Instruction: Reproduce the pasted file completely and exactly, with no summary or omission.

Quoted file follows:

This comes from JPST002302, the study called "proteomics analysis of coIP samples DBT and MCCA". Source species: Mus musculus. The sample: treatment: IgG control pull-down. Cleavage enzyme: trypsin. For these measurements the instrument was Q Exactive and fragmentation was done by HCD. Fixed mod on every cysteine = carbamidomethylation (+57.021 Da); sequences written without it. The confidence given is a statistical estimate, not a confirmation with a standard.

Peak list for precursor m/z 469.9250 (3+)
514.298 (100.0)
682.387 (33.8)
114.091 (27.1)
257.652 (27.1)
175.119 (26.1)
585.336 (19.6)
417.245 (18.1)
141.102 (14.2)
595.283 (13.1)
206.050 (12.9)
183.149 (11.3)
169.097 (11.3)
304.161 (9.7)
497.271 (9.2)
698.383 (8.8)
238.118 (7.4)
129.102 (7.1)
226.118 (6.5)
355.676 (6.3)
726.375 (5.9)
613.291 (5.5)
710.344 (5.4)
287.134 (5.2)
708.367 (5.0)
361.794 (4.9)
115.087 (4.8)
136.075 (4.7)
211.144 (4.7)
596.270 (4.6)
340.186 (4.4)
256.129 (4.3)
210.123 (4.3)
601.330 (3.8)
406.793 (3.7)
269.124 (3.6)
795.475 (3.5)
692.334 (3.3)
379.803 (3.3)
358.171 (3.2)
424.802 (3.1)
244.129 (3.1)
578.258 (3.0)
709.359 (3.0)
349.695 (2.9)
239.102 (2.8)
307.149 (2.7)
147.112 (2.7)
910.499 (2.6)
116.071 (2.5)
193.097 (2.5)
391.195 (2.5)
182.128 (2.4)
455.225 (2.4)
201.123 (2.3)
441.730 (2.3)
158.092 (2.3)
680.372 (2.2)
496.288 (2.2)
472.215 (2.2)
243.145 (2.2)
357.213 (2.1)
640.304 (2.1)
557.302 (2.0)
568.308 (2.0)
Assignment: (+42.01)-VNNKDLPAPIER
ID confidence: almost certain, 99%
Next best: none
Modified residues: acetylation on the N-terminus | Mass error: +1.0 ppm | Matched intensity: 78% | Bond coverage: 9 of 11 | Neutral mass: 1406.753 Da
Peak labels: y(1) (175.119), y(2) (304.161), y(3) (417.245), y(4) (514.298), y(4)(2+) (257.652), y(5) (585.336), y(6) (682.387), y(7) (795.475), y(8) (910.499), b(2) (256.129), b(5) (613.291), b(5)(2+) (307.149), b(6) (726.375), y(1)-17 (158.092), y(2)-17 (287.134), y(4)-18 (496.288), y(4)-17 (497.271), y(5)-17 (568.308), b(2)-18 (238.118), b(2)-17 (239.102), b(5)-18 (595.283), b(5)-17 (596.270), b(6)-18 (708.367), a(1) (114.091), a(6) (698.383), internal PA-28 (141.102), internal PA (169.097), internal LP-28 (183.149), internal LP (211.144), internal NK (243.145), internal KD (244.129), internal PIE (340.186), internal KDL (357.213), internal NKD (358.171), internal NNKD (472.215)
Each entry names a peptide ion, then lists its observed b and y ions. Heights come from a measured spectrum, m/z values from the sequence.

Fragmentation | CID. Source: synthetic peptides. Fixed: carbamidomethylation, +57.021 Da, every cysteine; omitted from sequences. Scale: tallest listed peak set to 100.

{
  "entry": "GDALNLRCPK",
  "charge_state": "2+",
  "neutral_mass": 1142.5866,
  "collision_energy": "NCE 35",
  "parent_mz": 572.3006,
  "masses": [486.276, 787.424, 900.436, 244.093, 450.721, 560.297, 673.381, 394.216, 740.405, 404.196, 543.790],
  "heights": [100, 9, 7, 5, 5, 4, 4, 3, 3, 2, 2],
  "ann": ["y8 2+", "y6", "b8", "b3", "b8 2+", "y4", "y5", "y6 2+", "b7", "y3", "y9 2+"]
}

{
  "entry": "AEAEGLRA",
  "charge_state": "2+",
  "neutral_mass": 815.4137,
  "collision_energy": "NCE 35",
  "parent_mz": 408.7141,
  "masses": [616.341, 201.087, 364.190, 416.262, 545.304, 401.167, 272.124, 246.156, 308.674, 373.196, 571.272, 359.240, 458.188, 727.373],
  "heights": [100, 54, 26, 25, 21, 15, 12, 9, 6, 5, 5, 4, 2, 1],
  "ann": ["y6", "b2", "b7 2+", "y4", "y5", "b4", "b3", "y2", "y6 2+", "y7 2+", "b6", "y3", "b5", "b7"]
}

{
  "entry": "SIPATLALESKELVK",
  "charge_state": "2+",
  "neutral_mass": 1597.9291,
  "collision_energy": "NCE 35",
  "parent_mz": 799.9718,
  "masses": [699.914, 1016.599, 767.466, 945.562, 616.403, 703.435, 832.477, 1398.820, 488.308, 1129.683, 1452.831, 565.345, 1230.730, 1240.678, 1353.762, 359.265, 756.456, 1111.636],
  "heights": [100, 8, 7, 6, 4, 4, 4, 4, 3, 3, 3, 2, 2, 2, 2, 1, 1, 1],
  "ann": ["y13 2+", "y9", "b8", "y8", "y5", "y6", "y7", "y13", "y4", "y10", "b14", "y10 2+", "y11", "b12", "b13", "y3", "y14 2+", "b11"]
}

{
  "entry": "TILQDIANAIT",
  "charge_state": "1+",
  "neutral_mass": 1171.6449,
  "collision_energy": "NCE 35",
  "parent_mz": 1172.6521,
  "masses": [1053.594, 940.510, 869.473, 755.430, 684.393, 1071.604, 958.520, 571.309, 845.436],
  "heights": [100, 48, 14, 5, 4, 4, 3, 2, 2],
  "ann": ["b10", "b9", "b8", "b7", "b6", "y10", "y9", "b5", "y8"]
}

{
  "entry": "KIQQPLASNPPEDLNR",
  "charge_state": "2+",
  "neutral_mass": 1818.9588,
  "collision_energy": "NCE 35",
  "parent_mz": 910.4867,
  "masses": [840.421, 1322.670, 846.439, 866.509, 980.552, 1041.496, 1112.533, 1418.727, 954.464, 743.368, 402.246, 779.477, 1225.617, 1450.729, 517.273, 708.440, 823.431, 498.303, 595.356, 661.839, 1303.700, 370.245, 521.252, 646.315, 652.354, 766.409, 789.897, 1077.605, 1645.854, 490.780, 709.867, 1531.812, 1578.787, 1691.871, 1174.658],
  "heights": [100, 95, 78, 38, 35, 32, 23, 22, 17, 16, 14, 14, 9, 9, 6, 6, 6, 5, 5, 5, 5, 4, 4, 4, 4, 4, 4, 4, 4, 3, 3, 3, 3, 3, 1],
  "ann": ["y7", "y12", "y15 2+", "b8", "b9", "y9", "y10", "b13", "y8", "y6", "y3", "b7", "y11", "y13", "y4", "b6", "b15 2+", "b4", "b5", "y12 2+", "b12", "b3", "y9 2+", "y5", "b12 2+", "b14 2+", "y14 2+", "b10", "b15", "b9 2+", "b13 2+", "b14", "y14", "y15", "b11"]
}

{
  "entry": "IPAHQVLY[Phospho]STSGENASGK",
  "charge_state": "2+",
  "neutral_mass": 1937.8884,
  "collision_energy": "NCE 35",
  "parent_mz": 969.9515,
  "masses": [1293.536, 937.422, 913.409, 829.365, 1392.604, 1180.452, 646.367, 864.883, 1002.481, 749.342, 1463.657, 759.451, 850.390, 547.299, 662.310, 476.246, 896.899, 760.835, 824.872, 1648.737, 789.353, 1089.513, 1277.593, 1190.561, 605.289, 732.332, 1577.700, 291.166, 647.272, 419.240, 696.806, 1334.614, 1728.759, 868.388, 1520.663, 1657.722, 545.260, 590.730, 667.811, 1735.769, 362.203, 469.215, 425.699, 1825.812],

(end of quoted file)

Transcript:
This comes from JPST002302, the study called "proteomics analysis of coIP samples DBT and MCCA". Source species: Mus musculus. The sample: treatment: IgG control pull-down. Cleavage enzyme: trypsin. For these measurements the instrument was Q Exactive and fragmentation was done by HCD. Fixed mod on every cysteine = carbamidomethylation (+57.021 Da); sequences written without it. The confidence given is a statistical estimate, not a confirmation with a standard.

Peak list for precursor m/z 469.9250 (3+)
514.298 (100.0)
682.387 (33.8)
114.091 (27.1)
257.652 (27.1)
175.119 (26.1)
585.336 (19.6)
417.245 (18.1)
141.102 (14.2)
595.283 (13.1)
206.050 (12.9)
183.149 (11.3)
169.097 (11.3)
304.161 (9.7)
497.271 (9.2)
698.383 (8.8)
238.118 (7.4)
129.102 (7.1)
226.118 (6.5)
355.676 (6.3)
726.375 (5.9)
613.291 (5.5)
710.344 (5.4)
287.134 (5.2)
708.367 (5.0)
361.794 (4.9)
115.087 (4.8)
136.075 (4.7)
211.144 (4.7)
596.270 (4.6)
340.186 (4.4)
256.129 (4.3)
210.123 (4.3)
601.330 (3.8)
406.793 (3.7)
269.124 (3.6)
795.475 (3.5)
692.334 (3.3)
379.803 (3.3)
358.171 (3.2)
424.802 (3.1)
244.129 (3.1)
578.258 (3.0)
709.359 (3.0)
349.695 (2.9)
239.102 (2.8)
307.149 (2.7)
147.112 (2.7)
910.499 (2.6)
116.071 (2.5)
193.097 (2.5)
391.195 (2.5)
182.128 (2.4)
455.225 (2.4)
201.123 (2.3)
441.730 (2.3)
158.092 (2.3)
680.372 (2.2)
496.288 (2.2)
472.215 (2.2)
243.145 (2.2)
357.213 (2.1)
640.304 (2.1)
557.302 (2.0)
568.308 (2.0)
Assignment: (+42.01)-VNNKDLPAPIER
ID confidence: almost certain, 99%
Next best: none
Modified residues: acetylation on the N-terminus | Mass error: +1.0 ppm | Matched intensity: 78% | Bond coverage: 9 of 11 | Neutral mass: 1406.753 Da
Peak labels: y(1) (175.119), y(2) (304.161), y(3) (417.245), y(4) (514.298), y(4)(2+) (257.652), y(5) (585.336), y(6) (682.387), y(7) (795.475), y(8) (910.499), b(2) (256.129), b(5) (613.291), b(5)(2+) (307.149), b(6) (726.375), y(1)-17 (158.092), y(2)-17 (287.134), y(4)-18 (496.288), y(4)-17 (497.271), y(5)-17 (568.308), b(2)-18 (238.118), b(2)-17 (239.102), b(5)-18 (595.283), b(5)-17 (596.270), b(6)-18 (708.367), a(1) (114.091), a(6) (698.383), internal PA-28 (141.102), internal PA (169.097), internal LP-28 (183.149), internal LP (211.144), internal NK (243.145), internal KD (244.129), internal PIE (340.186), internal KDL (357.213), internal NKD (358.171), internal NNKD (472.215)
Each entry names a peptide ion, then lists its observed b and y ions. Heights come from a measured spectrum, m/z values from the sequence.

Fragmentation | CID. Source: synthetic peptides. Fixed: carbamidomethylation, +57.021 Da, every cysteine; omitted from sequences. Scale: tallest listed peak set to 100.

{
  "entry": "GDALNLRCPK",
  "charge_state": "2+",
  "neutral_mass": 1142.5866,
  "collision_energy": "NCE 35",
  "parent_mz": 572.3006,
  "masses": [486.276, 787.424, 900.436, 244.093, 450.721, 560.297, 673.381, 394.216, 740.405, 404.196, 543.790],
  "heights": [100, 9, 7, 5, 5, 4, 4, 3, 3, 2, 2],
  "ann": ["y8 2+", "y6", "b8", "b3", "b8 2+", "y4", "y5", "y6 2+", "b7", "y3", "y9 2+"]
}

{
  "entry": "AEAEGLRA",
  "charge_state": "2+",
  "neutral_mass": 815.4137,
  "collision_energy": "NCE 35",
  "parent_mz": 408.7141,
  "masses": [616.341, 201.087, 364.190, 416.262, 545.304, 401.167, 272.124, 246.156, 308.674, 373.196, 571.272, 359.240, 458.188, 727.373],
  "heights": [100, 54, 26, 25, 21, 15, 12, 9, 6, 5, 5, 4, 2, 1],
  "ann": ["y6", "b2", "b7 2+", "y4", "y5", "b4", "b3", "y2", "y6 2+", "y7 2+", "b6", "y3", "b5", "b7"]
}

{
  "entry": "SIPATLALESKELVK",
  "charge_state": "2+",
  "neutral_mass": 1597.9291,
  "collision_energy": "NCE 35",
  "parent_mz": 799.9718,
  "masses": [699.914, 1016.599, 767.466, 945.562, 616.403, 703.435, 832.477, 1398.820, 488.308, 1129.683, 1452.831, 565.345, 1230.730, 1240.678, 1353.762, 359.265, 756.456, 1111.636],
  "heights": [100, 8, 7, 6, 4, 4, 4, 4, 3, 3, 3, 2, 2, 2, 2, 1, 1, 1],
  "ann": ["y13 2+", "y9", "b8", "y8", "y5", "y6", "y7", "y13", "y4", "y10", "b14", "y10 2+", "y11", "b12", "b13", "y3", "y14 2+", "b11"]
}

{
  "entry": "TILQDIANAIT",
  "charge_state": "1+",
  "neutral_mass": 1171.6449,
  "collision_energy": "NCE 35",
  "parent_mz": 1172.6521,
  "masses": [1053.594, 940.510, 869.473, 755.430, 684.393, 1071.604, 958.520, 571.309, 845.436],
  "heights": [100, 48, 14, 5, 4, 4, 3, 2, 2],
  "ann": ["b10", "b9", "b8", "b7", "b6", "y10", "y9", "b5", "y8"]
}

{
  "entry": "KIQQPLASNPPEDLNR",
  "charge_state": "2+",
  "neutral_mass": 1818.9588,
  "collision_energy": "NCE 35",
  "parent_mz": 910.4867,
  "masses": [840.421, 1322.670, 846.439, 866.509, 980.552, 1041.496, 1112.533, 1418.727, 954.464, 743.368, 402.246, 779.477, 1225.617, 1450.729, 517.273, 708.440, 823.431, 498.303, 595.356, 661.839, 1303.700, 370.245, 521.252, 646.315, 652.354, 766.409, 789.897, 1077.605, 1645.854, 490.780, 709.867, 1531.812, 1578.787, 1691.871, 1174.658],
  "heights": [100, 95, 78, 38, 35, 32, 23, 22, 17, 16, 14, 14, 9, 9, 6, 6, 6, 5, 5, 5, 5, 4, 4, 4, 4, 4, 4, 4, 4, 3, 3, 3, 3, 3, 1],
  "ann": ["y7", "y12", "y15 2+", "b8", "b9", "y9", "y10", "b13", "y8", "y6", "y3", "b7", "y11", "y13", "y4", "b6", "b15 2+", "b4", "b5", "y12 2+", "b12", "b3", "y9 2+", "y5", "b12 2+", "b14 2+", "y14 2+", "b10", "b15", "b9 2+", "b13 2+", "b14", "y14", "y15", "b11"]
}

{
  "entry": "IPAHQVLY[Phospho]STSGENASGK",
  "charge_state": "2+",
  "neutral_mass": 1937.8884,
  "collision_energy": "NCE 35",
  "parent_mz": 969.9515,
  "masses": [1293.536, 937.422, 913.409, 829.365, 1392.604, 1180.452, 646.367, 864.883, 1002.481, 749.342, 1463.657, 759.451, 850.390, 547.299, 662.310, 476.246, 896.899, 760.835, 824.872, 1648.737, 789.353, 1089.513, 1277.593, 1190.561, 605.289, 732.332, 1577.700, 291.166, 647.272, 419.240, 696.806, 1334.614, 1728.759, 868.388, 1520.663, 1657.722, 545.260, 590.730, 667.811, 1735.769, 362.203, 469.215, 425.699, 1825.812],